In this British import, a girl grieving for her dead mother gives up talking when she becomes convinced that what she says doesn't matter.
Cally's father never mentions her mom, which seems to deny her existence. Then Cally begins to see her mother—a ghost or wishful imagining?—dressed in a red raincoat and sometimes accompanied by a very large dog that's assuredly not a ghost since he turns up independently at school, in the park and especially with a homeless man, Jed. Cally also meets Mrs. Cooper, a neighbor in their new apartment building who lovingly cares for her blind, nearly deaf 11-year-old son, Sam. Mrs. Cooper, Sam and a psychiatrist all reach out to Cally, each offering wise support, but it's Cally herself, perhaps with the quiet help of her mom, who finds a believable—if a bit miraculous—and highly satisfying resolution. Fifth-grader Cally's first-person voice effectively captures both her suffering and her bewilderment as friends and her father all fail to understand her pain. When she tells Sam she sometimes thinks her mother became a star after she died, he astutely asks, "Why would she go so far away?" giving Cally a comforting new way to think of her mother, much closer to her heart.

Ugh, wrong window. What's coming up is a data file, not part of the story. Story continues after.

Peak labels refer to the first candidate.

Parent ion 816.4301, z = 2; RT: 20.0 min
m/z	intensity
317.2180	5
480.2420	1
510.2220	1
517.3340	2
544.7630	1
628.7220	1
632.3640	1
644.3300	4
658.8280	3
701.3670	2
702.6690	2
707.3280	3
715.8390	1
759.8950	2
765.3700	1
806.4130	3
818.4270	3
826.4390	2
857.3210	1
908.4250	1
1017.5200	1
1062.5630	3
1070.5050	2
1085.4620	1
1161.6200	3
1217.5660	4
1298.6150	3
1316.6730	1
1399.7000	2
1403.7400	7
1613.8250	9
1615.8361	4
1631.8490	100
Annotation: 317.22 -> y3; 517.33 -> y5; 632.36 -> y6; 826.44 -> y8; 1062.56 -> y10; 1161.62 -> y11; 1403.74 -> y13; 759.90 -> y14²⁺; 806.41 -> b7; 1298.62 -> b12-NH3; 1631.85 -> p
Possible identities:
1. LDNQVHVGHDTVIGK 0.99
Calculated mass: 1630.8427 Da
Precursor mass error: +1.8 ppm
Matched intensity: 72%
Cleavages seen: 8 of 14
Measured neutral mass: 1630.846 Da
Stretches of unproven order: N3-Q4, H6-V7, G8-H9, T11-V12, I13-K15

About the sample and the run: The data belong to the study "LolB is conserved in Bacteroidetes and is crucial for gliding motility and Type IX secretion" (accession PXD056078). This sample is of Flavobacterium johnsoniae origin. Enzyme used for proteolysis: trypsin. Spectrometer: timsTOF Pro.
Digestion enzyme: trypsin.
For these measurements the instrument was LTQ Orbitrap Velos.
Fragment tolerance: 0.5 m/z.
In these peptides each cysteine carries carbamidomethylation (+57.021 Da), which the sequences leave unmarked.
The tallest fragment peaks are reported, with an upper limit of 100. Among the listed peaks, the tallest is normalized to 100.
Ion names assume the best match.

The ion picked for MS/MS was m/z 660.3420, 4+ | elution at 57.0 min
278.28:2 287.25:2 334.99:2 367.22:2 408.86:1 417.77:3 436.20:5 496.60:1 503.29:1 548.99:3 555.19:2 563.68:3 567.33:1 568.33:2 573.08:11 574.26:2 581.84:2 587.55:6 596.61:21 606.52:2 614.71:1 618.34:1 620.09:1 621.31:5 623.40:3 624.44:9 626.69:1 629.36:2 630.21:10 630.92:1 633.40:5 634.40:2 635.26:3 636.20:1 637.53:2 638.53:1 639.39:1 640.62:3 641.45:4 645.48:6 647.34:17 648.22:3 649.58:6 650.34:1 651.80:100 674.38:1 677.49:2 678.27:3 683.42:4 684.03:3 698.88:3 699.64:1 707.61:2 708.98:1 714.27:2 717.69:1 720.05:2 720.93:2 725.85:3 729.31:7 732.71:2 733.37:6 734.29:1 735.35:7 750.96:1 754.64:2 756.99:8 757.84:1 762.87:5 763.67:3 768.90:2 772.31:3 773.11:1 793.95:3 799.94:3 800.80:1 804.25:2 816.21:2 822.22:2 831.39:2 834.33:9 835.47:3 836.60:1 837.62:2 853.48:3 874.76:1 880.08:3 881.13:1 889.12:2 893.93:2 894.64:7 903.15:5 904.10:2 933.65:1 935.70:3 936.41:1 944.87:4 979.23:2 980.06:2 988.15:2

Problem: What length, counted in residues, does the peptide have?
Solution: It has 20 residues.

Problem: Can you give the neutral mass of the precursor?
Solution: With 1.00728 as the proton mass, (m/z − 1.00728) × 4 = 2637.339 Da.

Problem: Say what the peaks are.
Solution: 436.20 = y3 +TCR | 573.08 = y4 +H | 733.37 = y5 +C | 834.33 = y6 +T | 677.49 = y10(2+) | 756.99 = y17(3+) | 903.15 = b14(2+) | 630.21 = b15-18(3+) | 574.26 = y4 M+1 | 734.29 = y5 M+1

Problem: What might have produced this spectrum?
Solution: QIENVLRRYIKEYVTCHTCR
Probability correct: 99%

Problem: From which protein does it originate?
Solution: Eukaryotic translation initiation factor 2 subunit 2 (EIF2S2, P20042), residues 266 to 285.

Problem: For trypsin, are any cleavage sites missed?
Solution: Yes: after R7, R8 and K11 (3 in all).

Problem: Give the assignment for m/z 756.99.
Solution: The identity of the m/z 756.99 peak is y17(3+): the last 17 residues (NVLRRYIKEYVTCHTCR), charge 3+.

Ever so gently, this fine debut effort explores the power of human kindness as Cally and her father find effective ways to cope with their loss. (Fiction. 8-12)